The right argue that if we vote for a socialist such as Jeremy Corbyn then Britain will end up like Venezuela. But Venezuela’s problem isn’t too much socialism—it’s not enough.
Senior politicians who still claim that the TTIP trade deal is on track are becoming hard to find.
Every socialist dreams of winning a better and fairer world, one which isn’t run in the interests of the rich. But that doesn’t mean our dreams are simply “fantasy” as former Labour shadow chancellor Ed Balls suggested this week.
Links to all our articles in this series
South African athlete Caster Semenya won the women’s 800 metre gold medal at the Olympics.
Labour leader Jeremy Corbyn struck fear into Britain’s rulers when he said he would avoid war if a Nato ally was attacked.
George Lansbury went from campaigner to Labour leader only to be brought down by his own side, writes Tomáš Tengely-Evans
The left must start to contest the debate about what will happen when Britain leaves the European Union (EU). At the moment the argument is dominated by competing right wing visions.
This week four years ago South African police gunned down 34 striking mine workers at the Lonmin corporation’s Marikana mine.
Tom Watson’s dossier on “Trotsky entryists” into the Labour Party has been used as an attack on the whole left.
Labour deputy leader Tom Watson is hardly the first to use Russian revolutionary Leon Trotsky as a cheap insult.
As the Labour leadership contest hots up, Alex Callinicos looks at the roots of the conflict gripping the Labour Party and explains why it matters that Jeremy Corbyn wins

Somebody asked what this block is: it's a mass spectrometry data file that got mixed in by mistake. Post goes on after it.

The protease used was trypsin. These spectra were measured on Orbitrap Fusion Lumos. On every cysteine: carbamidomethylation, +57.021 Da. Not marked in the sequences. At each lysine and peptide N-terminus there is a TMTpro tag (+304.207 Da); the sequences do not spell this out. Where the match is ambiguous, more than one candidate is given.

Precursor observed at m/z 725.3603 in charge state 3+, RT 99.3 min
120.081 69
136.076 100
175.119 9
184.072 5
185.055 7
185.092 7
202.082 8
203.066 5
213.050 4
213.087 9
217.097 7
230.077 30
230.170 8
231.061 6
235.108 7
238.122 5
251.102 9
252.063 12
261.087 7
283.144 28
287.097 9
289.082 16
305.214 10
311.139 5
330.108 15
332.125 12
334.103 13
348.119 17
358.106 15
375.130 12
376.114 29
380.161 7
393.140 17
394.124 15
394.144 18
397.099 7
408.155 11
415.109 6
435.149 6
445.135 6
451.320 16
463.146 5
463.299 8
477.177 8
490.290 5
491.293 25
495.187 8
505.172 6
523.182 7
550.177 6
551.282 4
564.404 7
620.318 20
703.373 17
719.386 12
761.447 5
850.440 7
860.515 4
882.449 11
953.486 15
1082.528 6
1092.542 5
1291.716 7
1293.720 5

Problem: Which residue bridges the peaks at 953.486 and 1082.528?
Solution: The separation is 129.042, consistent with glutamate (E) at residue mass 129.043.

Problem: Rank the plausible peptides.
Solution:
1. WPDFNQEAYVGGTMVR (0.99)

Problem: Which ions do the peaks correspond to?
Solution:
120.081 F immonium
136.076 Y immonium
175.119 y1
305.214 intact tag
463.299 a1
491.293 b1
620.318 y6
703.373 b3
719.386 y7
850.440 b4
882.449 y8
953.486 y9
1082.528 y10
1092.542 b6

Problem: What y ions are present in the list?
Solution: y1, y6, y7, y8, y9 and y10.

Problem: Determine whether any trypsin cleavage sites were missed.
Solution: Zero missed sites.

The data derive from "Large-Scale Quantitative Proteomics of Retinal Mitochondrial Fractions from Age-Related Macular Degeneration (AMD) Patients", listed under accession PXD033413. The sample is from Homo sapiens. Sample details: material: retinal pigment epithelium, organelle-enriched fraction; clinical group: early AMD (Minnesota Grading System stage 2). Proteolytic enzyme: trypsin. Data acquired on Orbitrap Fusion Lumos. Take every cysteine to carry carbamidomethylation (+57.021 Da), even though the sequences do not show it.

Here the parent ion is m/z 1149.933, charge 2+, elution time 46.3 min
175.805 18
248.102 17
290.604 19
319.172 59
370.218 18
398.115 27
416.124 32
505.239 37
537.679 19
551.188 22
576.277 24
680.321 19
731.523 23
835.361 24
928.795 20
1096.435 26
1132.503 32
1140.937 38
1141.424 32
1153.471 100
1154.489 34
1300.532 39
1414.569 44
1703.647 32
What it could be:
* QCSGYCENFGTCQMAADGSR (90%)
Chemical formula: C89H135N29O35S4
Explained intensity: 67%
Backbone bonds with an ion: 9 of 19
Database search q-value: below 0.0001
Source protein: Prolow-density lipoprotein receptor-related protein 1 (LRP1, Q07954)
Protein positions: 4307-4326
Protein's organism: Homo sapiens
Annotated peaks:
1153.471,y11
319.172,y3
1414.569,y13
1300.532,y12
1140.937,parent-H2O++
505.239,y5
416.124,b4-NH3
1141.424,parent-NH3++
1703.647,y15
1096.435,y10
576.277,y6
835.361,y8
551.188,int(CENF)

Official figures show a sharp drop in the number of working days “lost” to strikes in 2015 compared to 2014. But the figures don’t necessarily show a recent shift in class struggle.
The Tories could open new grammar schools. The right wing press eagerly explained that this is part of Theresa May’s drive to boost “social mobility”.
One thing the surge in support for Jeremy Corbyn shows is that working class people are seething with anger against politicians and the bosses.
Calls for a truce in the Labour Party risk leading the left to repeat the mistakes of the 1980s, warns Sadie Robinson
Now that Hillary Clinton has been confirmed as the Democratic Party’s presidential candidate the usual arguments are being mobilised to brigade the left behind her. The most important one stresses not the positive qualities of the Democratic candidate but the negative qualities of their Republican opponent.
Simon Basketter continues our series of columns on the Labour Party with a look at one of its lesser-known radicals
Jeremy Corbyn’s critics inside the Labour Party have perfected missing the point.
Politicians have learned nothing from the Chilcot report.